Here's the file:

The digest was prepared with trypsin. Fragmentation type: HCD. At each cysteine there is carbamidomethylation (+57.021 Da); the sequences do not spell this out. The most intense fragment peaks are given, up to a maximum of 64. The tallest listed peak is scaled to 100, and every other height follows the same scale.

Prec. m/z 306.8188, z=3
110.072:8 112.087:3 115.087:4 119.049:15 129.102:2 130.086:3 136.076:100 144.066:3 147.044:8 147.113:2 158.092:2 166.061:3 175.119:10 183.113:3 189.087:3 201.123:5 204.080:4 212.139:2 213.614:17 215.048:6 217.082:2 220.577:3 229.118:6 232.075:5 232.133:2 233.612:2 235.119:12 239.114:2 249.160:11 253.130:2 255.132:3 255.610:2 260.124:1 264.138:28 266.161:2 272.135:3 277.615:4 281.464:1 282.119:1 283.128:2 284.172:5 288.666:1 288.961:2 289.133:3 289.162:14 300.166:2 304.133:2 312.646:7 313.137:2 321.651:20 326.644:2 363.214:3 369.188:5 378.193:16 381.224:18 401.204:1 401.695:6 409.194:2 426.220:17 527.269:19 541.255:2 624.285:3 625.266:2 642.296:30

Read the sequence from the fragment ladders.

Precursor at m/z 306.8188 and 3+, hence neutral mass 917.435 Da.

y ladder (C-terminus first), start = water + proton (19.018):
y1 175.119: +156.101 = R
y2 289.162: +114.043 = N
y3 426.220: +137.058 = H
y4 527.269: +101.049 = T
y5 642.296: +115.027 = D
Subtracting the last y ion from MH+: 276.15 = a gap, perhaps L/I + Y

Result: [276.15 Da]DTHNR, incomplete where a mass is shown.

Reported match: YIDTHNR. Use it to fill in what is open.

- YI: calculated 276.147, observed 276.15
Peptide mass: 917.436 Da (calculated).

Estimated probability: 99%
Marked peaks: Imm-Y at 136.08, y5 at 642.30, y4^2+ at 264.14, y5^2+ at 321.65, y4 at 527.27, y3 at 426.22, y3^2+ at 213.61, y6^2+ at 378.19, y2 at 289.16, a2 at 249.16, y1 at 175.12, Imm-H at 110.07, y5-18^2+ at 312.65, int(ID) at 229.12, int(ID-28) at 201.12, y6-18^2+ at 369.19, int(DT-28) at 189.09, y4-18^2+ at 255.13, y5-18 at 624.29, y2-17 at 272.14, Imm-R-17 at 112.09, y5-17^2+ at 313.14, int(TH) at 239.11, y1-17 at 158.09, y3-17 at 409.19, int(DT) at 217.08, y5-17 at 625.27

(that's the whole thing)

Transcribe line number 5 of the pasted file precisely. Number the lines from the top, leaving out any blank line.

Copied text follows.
Precursor at m/z 306.8188 and 3+, hence neutral mass 917.435 Da.